“That’s a big part of the job that’s going unmet” without an envoy in place, Hudson added.

In Ethiopia, Prime Minister Abiy Ahmed’s government announced what it called an “indefinite humanitarian truce” late last month, offering the first glimmer of hope for an eventual end to one of Africa’s deadliest wars.

Researchers studying the conflict at Ghent University in Belgium estimated as many as 500,000 people have died from the war in Ethiopia since it began more than 16 months ago, both directly from the conflict and the ensuing humanitarian and food crisis. The truce between Ethiopian government forces and rebels from the country’s northern Tigray province appears to have held in the weeks since its announcement, but only a trickle of humanitarian aid has made its way into Tigray to help the civilians caught in the war there.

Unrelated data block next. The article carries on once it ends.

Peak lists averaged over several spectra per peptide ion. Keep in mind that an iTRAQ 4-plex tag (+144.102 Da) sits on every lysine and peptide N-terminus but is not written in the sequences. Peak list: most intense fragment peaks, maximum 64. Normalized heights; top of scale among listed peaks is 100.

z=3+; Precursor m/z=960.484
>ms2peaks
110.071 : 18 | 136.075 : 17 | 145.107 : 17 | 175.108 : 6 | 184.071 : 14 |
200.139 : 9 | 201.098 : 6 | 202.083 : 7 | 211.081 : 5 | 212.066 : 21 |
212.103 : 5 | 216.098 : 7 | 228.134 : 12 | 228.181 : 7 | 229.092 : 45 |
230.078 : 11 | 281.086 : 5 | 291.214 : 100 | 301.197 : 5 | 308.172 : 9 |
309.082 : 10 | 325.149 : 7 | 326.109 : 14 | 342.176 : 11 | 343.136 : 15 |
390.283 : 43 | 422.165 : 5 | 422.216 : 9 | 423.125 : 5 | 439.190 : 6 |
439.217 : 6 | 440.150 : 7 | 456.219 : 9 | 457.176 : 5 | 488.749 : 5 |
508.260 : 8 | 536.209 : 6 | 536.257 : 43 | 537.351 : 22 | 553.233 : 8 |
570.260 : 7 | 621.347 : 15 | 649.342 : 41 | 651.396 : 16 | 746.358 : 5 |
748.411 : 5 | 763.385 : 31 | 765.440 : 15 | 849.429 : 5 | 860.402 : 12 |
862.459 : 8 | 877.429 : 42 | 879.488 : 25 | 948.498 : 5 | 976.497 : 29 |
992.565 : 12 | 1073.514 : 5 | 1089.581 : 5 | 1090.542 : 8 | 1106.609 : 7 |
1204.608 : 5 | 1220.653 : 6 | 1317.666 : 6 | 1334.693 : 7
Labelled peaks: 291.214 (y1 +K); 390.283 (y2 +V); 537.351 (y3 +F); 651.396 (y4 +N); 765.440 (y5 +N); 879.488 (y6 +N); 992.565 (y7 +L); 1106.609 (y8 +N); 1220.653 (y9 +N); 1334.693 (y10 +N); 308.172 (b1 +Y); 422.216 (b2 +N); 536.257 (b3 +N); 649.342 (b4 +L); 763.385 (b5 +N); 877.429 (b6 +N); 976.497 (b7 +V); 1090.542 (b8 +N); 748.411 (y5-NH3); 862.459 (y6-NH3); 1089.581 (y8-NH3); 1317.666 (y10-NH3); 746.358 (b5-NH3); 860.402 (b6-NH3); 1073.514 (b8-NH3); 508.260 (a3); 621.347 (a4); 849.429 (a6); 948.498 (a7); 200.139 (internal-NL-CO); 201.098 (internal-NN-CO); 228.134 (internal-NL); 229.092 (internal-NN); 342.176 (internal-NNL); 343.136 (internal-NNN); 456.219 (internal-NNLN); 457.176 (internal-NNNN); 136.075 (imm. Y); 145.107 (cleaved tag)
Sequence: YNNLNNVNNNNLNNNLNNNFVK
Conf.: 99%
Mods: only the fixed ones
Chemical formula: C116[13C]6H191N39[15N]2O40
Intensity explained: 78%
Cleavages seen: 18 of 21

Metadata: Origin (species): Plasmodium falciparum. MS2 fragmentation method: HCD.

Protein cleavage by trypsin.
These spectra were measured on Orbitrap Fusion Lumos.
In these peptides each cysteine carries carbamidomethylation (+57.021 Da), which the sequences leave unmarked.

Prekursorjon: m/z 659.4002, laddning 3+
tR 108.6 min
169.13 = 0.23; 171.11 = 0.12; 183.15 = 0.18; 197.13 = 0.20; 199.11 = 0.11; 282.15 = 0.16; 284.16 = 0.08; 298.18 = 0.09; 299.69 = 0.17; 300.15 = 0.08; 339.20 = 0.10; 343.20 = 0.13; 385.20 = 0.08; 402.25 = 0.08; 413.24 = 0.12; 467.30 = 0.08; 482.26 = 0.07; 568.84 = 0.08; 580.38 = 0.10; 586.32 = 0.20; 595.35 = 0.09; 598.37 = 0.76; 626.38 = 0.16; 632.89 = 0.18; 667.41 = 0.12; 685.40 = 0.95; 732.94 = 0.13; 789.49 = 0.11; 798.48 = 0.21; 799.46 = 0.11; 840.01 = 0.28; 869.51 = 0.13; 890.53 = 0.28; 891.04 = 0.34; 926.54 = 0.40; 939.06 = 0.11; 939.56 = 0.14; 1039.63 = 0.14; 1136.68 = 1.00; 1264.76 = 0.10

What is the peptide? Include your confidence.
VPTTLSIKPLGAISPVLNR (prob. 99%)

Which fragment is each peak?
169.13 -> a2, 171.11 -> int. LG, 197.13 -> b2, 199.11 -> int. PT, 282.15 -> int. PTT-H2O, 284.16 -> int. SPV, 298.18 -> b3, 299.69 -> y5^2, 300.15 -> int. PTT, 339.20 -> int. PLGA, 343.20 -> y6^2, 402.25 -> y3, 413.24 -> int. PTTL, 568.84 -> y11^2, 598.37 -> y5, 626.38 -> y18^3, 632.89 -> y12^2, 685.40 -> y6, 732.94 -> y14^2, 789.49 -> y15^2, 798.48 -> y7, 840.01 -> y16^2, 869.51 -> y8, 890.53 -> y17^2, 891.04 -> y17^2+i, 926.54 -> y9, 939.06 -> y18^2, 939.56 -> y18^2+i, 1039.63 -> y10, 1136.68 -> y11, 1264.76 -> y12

Elsewhere, U.S. officials fear that other militias allied with the Ethiopian government, including those from Ethiopia’s Amhara state, aren’t adhering to the truce. Two human rights organizations, Amnesty International and Human Rights Watch, released a new report this month detailing evidence of crimes against humanity and ethnic cleansing against civilians in Tigray by Amhara militias, possibly with the help of Ethiopian government forces. The report also details atrocities committed by Tigrayan forces against Amharas during the conflict. The Amhara regional government rejected the allegations leveled against its forces in the report.